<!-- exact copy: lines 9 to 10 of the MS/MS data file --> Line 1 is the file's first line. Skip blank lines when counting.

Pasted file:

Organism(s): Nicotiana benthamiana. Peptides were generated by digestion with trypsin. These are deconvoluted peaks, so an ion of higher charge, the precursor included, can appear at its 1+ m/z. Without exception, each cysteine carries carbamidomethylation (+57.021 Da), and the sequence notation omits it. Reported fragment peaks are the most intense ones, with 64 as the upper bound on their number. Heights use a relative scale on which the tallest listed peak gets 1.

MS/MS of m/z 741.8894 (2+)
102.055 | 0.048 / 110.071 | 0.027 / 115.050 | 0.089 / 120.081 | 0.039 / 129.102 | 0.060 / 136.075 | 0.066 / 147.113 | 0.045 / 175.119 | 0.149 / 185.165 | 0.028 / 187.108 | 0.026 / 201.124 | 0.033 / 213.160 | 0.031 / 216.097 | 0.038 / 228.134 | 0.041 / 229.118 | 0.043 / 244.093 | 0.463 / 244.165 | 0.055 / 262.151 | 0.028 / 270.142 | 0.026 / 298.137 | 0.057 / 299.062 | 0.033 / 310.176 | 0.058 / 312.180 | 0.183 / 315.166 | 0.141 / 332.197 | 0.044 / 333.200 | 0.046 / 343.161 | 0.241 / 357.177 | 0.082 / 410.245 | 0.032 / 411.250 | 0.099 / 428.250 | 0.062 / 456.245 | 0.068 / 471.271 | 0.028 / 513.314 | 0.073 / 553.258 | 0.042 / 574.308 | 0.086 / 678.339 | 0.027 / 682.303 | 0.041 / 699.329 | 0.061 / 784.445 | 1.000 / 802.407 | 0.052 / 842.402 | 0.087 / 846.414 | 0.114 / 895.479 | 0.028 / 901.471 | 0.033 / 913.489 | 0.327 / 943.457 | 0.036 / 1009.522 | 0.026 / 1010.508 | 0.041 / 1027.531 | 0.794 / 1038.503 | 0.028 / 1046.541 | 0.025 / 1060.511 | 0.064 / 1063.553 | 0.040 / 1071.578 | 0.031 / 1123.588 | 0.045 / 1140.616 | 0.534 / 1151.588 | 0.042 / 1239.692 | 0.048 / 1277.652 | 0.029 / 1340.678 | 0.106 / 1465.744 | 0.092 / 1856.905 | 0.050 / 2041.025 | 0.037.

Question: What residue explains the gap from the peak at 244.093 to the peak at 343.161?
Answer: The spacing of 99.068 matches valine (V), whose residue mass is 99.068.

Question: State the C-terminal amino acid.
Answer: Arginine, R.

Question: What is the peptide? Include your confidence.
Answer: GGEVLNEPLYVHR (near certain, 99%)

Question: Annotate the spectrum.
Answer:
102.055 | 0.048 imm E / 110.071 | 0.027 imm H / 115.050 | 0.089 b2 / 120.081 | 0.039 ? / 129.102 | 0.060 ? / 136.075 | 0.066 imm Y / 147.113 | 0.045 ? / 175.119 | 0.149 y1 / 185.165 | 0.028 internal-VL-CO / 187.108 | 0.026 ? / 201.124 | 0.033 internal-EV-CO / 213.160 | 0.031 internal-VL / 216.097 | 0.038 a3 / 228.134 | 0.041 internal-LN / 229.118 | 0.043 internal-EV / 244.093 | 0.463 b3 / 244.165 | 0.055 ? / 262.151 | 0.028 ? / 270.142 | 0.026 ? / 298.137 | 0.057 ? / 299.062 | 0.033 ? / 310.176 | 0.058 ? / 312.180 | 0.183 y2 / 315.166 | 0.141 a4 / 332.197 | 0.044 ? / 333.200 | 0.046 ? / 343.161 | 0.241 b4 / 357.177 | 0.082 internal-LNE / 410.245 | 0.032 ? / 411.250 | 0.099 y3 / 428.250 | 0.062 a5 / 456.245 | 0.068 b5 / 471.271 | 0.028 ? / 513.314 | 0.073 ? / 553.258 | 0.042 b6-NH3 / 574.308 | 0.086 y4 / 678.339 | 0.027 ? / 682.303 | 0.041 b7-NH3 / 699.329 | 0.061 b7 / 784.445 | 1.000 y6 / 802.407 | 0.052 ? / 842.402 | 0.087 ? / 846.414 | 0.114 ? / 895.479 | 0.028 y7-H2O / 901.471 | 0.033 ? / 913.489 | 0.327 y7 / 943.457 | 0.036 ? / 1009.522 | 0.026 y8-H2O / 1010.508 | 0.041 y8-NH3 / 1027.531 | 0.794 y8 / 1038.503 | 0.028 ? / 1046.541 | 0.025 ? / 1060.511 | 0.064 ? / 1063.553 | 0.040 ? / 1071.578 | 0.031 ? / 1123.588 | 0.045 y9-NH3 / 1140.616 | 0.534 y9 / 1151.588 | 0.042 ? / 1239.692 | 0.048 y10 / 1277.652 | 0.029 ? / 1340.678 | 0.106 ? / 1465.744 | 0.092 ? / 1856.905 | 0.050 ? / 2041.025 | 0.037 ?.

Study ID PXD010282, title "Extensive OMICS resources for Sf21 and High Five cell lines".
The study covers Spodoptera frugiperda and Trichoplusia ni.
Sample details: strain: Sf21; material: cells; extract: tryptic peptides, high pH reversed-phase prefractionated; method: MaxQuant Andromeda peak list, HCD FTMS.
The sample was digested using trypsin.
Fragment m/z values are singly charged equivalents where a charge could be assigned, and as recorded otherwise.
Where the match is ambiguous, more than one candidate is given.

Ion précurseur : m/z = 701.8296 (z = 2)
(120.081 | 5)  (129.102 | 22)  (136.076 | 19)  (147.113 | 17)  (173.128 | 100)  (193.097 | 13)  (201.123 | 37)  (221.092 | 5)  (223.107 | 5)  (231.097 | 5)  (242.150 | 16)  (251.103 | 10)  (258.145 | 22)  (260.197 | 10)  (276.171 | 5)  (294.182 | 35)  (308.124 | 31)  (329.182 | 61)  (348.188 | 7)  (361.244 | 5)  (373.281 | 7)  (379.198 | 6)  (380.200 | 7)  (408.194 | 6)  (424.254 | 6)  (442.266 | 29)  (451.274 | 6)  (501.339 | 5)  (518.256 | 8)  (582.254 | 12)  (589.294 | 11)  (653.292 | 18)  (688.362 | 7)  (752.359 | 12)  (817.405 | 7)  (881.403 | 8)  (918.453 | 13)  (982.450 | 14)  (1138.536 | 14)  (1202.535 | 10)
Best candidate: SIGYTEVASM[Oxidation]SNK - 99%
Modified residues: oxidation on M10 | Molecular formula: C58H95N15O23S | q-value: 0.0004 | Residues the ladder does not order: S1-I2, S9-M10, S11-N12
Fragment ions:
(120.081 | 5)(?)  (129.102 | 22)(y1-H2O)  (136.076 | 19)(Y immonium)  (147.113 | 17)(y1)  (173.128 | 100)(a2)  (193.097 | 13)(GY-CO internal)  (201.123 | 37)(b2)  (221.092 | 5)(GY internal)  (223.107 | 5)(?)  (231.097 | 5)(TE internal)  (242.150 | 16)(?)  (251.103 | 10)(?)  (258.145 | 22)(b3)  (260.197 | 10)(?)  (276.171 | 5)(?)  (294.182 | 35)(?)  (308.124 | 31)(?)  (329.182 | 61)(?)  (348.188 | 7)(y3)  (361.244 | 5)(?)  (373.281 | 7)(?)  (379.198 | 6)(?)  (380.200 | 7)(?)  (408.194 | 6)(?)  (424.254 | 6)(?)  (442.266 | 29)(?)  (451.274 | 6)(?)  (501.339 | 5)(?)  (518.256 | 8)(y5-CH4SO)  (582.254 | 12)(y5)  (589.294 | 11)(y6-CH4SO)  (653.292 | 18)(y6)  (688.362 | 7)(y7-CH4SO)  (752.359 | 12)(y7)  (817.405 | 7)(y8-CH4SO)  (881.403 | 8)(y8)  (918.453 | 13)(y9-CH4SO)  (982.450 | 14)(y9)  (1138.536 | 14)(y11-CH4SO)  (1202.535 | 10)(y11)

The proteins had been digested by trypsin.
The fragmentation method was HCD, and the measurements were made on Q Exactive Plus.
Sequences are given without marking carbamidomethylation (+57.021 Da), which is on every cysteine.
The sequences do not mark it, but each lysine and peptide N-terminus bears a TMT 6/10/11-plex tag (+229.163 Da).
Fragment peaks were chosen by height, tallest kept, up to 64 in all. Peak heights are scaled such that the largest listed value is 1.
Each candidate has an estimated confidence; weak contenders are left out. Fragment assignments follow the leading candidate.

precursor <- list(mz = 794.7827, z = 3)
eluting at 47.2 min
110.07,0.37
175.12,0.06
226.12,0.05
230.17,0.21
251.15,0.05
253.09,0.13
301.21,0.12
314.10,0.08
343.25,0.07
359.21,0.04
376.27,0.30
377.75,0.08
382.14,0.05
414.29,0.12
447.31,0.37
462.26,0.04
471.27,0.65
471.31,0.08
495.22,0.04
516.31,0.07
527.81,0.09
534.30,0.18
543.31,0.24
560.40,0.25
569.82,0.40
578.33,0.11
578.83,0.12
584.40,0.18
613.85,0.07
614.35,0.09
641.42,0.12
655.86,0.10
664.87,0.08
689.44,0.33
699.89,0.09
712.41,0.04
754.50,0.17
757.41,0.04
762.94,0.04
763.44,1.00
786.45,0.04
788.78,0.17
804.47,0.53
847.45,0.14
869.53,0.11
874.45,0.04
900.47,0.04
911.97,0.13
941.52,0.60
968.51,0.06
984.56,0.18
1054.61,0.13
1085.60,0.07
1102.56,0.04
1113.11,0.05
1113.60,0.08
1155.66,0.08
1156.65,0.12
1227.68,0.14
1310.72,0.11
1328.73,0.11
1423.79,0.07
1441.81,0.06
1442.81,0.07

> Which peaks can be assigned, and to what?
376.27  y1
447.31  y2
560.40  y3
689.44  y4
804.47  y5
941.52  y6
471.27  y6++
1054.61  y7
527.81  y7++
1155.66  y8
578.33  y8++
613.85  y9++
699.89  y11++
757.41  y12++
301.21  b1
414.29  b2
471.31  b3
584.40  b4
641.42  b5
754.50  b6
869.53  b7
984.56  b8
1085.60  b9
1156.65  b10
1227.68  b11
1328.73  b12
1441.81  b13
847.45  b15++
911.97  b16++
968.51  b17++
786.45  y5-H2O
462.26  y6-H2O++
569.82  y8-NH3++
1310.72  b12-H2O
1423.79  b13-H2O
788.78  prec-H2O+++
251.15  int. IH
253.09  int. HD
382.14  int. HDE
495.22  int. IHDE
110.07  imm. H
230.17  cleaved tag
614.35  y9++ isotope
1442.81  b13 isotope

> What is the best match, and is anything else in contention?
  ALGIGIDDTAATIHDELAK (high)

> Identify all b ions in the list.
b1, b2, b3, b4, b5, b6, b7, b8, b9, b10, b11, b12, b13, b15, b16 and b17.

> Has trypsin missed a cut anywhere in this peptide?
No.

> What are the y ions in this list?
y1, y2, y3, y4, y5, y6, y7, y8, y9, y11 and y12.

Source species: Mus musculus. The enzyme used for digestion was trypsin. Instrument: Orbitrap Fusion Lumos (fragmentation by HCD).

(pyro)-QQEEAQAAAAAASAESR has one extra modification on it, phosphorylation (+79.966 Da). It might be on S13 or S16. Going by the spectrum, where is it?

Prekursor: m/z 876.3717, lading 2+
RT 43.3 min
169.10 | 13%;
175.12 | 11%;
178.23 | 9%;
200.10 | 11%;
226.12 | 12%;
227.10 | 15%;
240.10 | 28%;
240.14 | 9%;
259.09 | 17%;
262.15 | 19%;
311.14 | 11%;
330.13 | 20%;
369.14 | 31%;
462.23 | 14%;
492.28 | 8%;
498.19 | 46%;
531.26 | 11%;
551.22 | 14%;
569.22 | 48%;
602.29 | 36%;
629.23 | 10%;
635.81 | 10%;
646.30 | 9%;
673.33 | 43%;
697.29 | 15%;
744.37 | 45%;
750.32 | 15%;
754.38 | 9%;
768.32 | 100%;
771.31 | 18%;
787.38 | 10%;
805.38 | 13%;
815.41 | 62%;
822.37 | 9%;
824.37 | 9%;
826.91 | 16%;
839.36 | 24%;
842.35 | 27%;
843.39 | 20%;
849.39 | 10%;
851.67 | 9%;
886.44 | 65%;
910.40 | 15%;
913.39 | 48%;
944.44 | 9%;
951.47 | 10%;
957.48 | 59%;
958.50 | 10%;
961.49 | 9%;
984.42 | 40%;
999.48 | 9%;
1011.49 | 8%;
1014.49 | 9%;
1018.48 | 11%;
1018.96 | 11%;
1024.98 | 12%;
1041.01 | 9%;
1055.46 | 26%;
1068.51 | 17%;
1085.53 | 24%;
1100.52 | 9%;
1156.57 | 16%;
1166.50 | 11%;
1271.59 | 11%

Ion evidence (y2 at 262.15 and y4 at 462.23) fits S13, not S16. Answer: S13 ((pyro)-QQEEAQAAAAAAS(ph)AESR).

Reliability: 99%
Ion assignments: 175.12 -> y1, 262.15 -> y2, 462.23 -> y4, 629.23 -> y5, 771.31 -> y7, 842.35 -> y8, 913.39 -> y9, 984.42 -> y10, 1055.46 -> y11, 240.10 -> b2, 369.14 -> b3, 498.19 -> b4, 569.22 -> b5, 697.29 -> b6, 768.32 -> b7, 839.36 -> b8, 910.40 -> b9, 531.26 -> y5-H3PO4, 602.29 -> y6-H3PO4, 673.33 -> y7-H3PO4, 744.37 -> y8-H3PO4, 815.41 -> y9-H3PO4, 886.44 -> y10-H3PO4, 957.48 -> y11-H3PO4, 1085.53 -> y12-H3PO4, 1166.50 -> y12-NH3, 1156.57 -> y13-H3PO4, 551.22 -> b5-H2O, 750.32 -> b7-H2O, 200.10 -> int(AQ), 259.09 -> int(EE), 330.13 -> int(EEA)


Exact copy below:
Answer: GGEVLNEPLYVHR (near certain, 99%)

Question: Annotate the spectrum.